No, I am not referring to the 3 Ps of what is allowed to be flushed down your toilet (Just in case you don’t know, it is pee, poop and toilet paper. Although I am sure the toilet, sewage system, infrastructure and environment would see this as working towards building and maintaining a resilient sewage system

What I AM referring to is Martin’ Seligman’s positive psychology framework for resilience: The 3 P’s model.

There are many ways to cultivate positivity, optimism and thus build resiliency.  I’d like to point that asking about this area of development and believing that there is a way to do so, IS a positive and optimistic mindset, so before reading, take time to acknowledge that you already have some of that in you😊

In this article, I want to introduce the 3 P’s framework and explore how to use the 3 Ps as a go-to approach to help you cope through a difficult situation.

Although my focus will be on how to use the 3P’s to get through a difficult situation, learning and practicing this approach can help you build and refill your levels of resiliency by cultivating a more optimistic outlook and embracing a positive mindset.

Before I start, a quick word on negative thinking and thought patterns:

3 P’ing your situation does not mean to ignore the negative or to sweep things under the carpet. We NEED negative thoughts and emotions to prompt action. Many of them lead to and positive and/or needed action.If we were in a constant state of positivity, we may get so comfortable that we may neglect areas of danger, growth and opportunity that may be necessary for survival

Negative thoughts and beliefs can be beneficial for numerous reasons, including personal development, growth, and really, for our survival. If used constructively and in a healthy way, they can be what motivates us to be our best😊

It’s just that negative thinking  can often create a narrative that is worse than the actual situation, especially when thoughts get distorted. This can make any already challenging situation seem like an endless trap that affects your whole life – now, forever and everywhere.

We don’t want to  sit in them for too long!

So yes, we need a balance and to be able decipher when the negative thinking is conducive to our survival, and when it’s just a nasty, dark spiral to the bottom.

What are the 3 Ps in Positive Psychology and How Do They Affect How I Approach a Difficult Situation?

The 3 Ps represent 3 reactions (based on beliefs and negative thoughts) that we tend to have towards adverse experiences. By addressing and challenging them, it can help you create an alternate, more resilient way to respond to your situation. A way that helps you learn to better manage and cope with difficult situations.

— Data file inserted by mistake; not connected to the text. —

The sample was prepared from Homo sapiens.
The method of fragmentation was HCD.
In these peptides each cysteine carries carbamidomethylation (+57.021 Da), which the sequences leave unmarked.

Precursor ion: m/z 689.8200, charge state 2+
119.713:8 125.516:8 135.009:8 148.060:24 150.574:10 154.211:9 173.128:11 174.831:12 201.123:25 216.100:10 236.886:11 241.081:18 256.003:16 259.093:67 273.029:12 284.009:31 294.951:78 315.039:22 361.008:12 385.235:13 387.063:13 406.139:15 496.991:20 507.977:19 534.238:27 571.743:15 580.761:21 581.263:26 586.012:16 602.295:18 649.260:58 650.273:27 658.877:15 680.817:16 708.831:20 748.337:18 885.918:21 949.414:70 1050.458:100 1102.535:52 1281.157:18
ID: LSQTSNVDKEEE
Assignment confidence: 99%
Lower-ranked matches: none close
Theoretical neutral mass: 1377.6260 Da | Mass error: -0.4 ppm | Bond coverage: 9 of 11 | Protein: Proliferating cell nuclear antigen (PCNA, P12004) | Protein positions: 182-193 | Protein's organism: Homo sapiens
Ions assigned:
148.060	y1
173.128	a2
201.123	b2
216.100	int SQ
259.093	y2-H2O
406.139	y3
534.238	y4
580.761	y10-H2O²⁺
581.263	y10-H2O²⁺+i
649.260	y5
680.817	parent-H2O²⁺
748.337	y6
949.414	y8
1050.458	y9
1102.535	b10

In a nutshell, the 3 Ps are:

Permanence: The belief that whatever is going on is forever.

Pervasiveness: If one area in your life is not going well, this spreads to all other areas, so all other areas are also not going well and will be affected

Personalization: It’s all your fault What is happening is a result of your actions, behaviour, maybe even who you are

So. If you are in a difficult situation and you think and believe that:

Well, geez. No wonder you feel you are in a hole.

Put that together and it makes for a dark time!

These beliefs and ways of thinking can also lead to learned helplessness a term referring to giving up hope, feeling you have no control over the situation and therefore do nothing about it, sometimes even when there are options.

Although you don’t want to Brightside yourself, you also don’t want to think yourself into a hole either. Or at least if you are in a hole, to feel that you have options, hope and the capacity to adapt and/or hopefully get out of there.

When you 3-P your situation however, you bring awareness to these beliefs and flip them around!

Yes, these same 3 P’s that can lead to helplessness can also form the basis on which you build resiliency and adapt and cope with difficult times!

Just some of the ways the 3 P model can help you is:

The 3-P approach is also portable (you can carry it with you wherever you go) and easy to use as it comes in 3.

For more on Martin Seligman and his work in positive psychology, you can start here.

 Here is a quick fictional situation to demonstrate the 3 P’s:

A couple (Ben and Morgan) have been dating for 3 years and plan to move in together next month. 2 weeks before the move, Morgan tells Ben she is in love with someone else and is breaking off their relationship.